Fisheries Scientists have found that mackerel are gathering in greater numbers in the Norwegian Sea but Fiskebåt asks why did ICES cut catch recommendation?
Mackerel stocks are on the move in northern waters according to survey carried out by the Norwegian Institute of Research.
Mackerel usually found off Iceland and Greenland have moved to northern parts of the Norwegian Sea and according to researcher Leif Nøttestad at the Institute of Marine Research, the density of mackerel in the area has never been experienced before by surveyors.
Leif Nøttestad was one of the guests at the recent Fiskebåt Sør annual meeting, where he talked about mackerel, and why the researchers gave advice on reduced quotas, at the same time as not so much mackerel has been observed previously.
“According to catch statistics, there has been a sharp increase in catches in international waters. Especially in the summer, we have larger fisheries of Russia, Iceland and Greenland in areas where there were very few fisheries a few years ago,” Nøttestad told the annual meeting delegates.
“Record mackerel populations were measured during ecosystem cruised this summer, but it apparently had little impact on the (ICES) Quota Council.”
Nøttestad pointed out that the catch statistics are just one of several measures that the researchers use to find out how large the stock is, and how much it is advisable to fish from it. The ecosystem cruise is another important guide.
“This cruise is important and without these observations, the population would probably have been considered smaller than what we do now. We have observed a good distribution in age groups, which is a healthy sign of the stock both in relation to the present and the future. We have also received new information about the migrations to the east, which in many ways is the opposite of what we saw in 2006, when the population expanded west. And this is a very interesting development,” said Nøttestad.
In response to Nøttestad the Fiskebåt Board invited the annual meeting to make such a decision:
“The annual meeting of Fiskebåt South takes the post from Leif Nøttestad at the Institute of Marine Research for a briefing.
“The International Ecosystem Expedition in Summer 2020 showed a large concentration of mackerel in central and northern part of the Norwegian Sea. Slightly less mackerel in western parts of the Norwegian Sea. It was not found mackerel in Greenlandic waters and a strong reduction in Icelandic waters. Trawl cruises the population index is measured 7 per cent higher than last year. The most numerous year classes are ranked as follows – 2010, 2016, 2011, 2013 and 2014.
“The contracting parties in the tripartite agreement, Norway, the EU and the Faroe Islands, have asked the International the National Research Council (ICES) assesses new harvesting rules on the basis that a extraordinary method revision in 2019. This work was carried out this summer and resulted in new reference point where, among other things, fish mortality Fmsy was increased from 0.23 to 0.26. ICES have in the autumn recommended a total quota of up to 852,284 tonnes for 2021. This is a decrease of about 8 per cent compared to this year’s set quota in the tripartite agreement despite increased Fmsy.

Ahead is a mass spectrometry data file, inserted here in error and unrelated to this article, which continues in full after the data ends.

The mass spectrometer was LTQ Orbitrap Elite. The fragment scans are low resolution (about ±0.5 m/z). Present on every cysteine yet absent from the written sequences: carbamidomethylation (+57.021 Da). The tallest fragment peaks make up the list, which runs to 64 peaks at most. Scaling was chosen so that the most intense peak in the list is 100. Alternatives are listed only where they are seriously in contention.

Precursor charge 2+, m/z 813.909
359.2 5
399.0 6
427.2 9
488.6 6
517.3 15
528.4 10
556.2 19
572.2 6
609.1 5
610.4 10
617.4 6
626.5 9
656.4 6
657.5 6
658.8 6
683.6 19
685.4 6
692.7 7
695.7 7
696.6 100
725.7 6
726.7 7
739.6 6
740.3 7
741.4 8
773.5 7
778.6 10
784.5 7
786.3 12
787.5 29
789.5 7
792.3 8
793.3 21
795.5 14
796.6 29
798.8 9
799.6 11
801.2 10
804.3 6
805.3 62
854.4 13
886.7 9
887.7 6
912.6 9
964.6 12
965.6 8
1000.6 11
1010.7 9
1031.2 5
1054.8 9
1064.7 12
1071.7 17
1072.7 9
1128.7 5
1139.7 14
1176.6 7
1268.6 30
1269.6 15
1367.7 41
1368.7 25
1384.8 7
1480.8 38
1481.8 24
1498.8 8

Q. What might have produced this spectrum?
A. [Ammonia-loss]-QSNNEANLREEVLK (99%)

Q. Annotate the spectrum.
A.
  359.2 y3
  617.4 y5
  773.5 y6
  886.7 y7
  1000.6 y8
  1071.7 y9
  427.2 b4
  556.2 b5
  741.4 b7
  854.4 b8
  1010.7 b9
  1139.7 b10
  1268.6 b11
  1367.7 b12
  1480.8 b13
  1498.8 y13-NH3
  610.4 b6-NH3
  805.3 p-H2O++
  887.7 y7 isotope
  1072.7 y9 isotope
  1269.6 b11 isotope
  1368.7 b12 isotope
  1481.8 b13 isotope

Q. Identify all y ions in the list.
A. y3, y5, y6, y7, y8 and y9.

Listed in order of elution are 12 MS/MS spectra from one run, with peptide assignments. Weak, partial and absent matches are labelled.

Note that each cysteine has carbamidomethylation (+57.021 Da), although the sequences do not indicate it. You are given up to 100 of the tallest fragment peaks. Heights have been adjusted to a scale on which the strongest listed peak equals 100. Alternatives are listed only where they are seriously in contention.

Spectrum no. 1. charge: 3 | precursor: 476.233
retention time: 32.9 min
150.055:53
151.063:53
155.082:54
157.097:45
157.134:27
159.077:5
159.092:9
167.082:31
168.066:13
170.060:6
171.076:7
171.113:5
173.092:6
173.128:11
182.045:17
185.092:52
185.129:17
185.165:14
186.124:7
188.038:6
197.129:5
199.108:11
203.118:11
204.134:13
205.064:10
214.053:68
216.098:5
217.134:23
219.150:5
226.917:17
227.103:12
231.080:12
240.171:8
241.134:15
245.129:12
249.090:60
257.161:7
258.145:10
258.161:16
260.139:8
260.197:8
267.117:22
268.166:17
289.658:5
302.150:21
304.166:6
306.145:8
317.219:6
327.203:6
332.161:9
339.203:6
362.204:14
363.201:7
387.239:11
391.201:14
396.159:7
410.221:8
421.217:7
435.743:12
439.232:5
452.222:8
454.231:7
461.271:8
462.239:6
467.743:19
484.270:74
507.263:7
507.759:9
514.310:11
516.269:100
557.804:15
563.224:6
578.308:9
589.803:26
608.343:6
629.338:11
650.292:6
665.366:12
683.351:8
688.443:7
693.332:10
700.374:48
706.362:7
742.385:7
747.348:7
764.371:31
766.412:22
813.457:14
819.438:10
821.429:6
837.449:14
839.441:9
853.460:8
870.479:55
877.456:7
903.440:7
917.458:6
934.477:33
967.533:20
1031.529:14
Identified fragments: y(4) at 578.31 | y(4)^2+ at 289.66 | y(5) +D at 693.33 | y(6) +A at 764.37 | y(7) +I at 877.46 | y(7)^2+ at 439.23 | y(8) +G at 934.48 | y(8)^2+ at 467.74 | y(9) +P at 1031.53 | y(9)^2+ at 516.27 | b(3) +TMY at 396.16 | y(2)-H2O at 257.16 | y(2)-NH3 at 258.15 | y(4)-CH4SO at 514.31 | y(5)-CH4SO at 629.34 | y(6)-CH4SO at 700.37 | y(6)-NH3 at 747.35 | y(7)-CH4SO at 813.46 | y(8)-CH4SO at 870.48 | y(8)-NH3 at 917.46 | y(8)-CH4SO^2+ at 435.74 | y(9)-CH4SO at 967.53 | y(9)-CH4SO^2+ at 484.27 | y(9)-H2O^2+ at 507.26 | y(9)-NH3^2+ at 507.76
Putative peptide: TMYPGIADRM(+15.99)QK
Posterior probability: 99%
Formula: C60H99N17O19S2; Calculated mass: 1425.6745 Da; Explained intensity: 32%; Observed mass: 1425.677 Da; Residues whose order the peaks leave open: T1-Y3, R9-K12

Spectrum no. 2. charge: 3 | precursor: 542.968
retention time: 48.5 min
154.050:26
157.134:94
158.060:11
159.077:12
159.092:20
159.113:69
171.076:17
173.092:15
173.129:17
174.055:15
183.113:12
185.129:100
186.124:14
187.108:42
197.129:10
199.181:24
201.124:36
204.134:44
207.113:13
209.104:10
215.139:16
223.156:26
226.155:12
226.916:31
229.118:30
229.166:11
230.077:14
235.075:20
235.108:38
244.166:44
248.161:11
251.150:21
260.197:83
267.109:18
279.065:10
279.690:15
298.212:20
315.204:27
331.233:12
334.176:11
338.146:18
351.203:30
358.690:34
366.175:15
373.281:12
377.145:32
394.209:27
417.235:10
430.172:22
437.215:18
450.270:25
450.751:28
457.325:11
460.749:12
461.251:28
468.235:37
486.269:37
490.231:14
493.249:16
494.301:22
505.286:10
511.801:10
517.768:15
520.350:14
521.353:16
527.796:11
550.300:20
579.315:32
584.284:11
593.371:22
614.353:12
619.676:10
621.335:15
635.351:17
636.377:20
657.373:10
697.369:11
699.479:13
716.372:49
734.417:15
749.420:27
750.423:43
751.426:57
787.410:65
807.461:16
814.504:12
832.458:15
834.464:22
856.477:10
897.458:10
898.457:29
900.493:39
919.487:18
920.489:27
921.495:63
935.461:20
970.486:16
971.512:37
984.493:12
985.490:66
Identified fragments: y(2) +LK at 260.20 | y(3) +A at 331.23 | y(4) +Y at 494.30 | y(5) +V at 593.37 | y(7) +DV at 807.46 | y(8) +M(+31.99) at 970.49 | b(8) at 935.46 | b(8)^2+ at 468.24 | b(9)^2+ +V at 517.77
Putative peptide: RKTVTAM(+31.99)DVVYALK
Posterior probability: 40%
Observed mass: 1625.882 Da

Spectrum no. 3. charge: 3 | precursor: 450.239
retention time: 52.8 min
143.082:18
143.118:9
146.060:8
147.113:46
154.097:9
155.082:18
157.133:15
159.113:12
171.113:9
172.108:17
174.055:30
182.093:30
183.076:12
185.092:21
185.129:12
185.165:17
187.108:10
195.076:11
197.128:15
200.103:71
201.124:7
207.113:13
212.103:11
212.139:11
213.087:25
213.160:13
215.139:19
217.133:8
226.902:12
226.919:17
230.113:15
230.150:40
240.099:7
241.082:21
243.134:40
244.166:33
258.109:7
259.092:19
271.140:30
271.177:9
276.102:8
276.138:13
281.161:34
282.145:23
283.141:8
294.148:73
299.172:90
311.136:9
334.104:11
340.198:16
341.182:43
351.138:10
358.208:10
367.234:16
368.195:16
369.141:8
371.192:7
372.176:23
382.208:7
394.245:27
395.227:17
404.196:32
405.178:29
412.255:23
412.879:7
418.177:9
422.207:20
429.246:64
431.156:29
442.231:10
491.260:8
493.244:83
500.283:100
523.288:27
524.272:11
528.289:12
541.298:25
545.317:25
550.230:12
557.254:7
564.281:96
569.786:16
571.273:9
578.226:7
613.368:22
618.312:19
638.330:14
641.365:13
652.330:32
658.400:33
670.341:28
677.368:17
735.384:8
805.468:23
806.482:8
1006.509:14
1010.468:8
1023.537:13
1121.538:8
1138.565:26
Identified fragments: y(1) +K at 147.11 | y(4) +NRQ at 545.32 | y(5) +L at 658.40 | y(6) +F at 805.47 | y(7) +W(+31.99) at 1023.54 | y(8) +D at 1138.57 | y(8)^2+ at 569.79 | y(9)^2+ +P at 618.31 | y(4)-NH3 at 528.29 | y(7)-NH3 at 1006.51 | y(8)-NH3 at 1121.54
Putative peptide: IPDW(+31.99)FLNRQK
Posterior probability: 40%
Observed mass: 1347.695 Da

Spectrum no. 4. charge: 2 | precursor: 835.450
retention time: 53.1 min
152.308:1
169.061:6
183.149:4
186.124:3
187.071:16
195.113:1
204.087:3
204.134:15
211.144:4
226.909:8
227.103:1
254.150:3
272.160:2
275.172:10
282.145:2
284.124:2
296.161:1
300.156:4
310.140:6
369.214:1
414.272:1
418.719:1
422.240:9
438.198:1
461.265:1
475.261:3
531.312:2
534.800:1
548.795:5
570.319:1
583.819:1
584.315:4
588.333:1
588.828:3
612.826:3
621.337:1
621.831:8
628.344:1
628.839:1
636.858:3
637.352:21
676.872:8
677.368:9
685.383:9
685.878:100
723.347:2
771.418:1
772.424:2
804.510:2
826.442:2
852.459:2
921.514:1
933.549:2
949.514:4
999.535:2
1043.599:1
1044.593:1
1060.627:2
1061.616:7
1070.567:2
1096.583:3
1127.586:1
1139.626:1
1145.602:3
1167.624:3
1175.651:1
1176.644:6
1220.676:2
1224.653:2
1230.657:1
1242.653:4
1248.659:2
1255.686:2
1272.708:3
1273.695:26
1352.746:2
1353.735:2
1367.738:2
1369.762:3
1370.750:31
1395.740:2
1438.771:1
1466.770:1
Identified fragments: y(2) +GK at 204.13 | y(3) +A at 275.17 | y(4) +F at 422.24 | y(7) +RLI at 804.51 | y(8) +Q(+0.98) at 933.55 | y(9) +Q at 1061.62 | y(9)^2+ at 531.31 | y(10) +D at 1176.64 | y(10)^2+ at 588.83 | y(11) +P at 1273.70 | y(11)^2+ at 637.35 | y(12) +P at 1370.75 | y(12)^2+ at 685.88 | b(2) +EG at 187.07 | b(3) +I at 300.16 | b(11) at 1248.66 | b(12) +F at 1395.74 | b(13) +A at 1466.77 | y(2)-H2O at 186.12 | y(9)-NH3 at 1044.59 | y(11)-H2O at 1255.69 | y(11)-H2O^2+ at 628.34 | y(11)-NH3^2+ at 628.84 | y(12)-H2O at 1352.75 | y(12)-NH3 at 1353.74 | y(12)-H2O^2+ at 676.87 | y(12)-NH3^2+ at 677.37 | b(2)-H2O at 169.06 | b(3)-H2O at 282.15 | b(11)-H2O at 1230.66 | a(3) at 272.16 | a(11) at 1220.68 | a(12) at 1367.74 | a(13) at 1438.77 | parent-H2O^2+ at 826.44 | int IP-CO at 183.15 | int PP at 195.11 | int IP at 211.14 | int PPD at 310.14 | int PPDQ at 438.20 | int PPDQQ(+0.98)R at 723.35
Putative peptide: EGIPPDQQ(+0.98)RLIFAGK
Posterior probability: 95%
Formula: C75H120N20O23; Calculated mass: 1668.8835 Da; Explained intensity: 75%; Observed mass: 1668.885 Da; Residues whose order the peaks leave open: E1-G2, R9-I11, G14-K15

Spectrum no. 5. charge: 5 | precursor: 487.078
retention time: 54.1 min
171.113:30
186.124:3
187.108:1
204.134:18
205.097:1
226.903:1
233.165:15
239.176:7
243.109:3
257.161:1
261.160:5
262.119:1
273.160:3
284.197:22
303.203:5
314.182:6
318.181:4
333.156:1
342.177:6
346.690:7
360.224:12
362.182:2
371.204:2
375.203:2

“ICES explained the cut in the recommended quota with the estimated spawning biomass being reduced and model has also reduced last year’s recruitment. Fiskebåt South is not satisfied that ICES again has reduced the spawning population and wants more stable population estimates. It weakens confidence in ICES with constant up and write-downs of the stock. This is enhanced by a reduced quota recommendation when the ecosystem cruise measures record a lot of mackerel. Fiskebåt South believes that the major uncertainties in the different input data of the population model must be examined more closely and additional where the winnings are greatest. Fishing boat South reminds that this is one of several recommended measures ICES meeting WKRRMAC (Workshop on a research roadmap for mackerel) in 2019.
“The ecosystem cruise shows no or modest deposits of mackerel in Greenlandic and Icelandic waters. The zone affiliation principle implies an Icelandic share of less than 2 percent. It, therefore, provokes Fiskebåt South that Iceland continues to set quotas at a much higher level in 2020.
“In 2020, Iceland has set a quota of 16 percent greater than the recommended total quota from ICES.
“Fiskebåt South notes that the negotiating situation on mackerel appears unclear because negotiations between the UK and the EU have not been finalised. The Norwegian proportion of mackerel is low in relation to biological data and zone affiliation. It is therefore important that the Norwegian share is viewed in relation to zone access. Given that Norway should have limited zone access, Norway must establish a higher proportion of the two-talk vote (TAC) than the current share. Coastal states and fishermen are served by mutual zone access considering that the fleet can then exercise as efficiently as possible, profitable fisheries with the least environmental footprint. Fishing boat South cannot accept a future mackerel agreement in which provisions for other states and NEAFC are increasing beyond the 15.6 per cent over year.”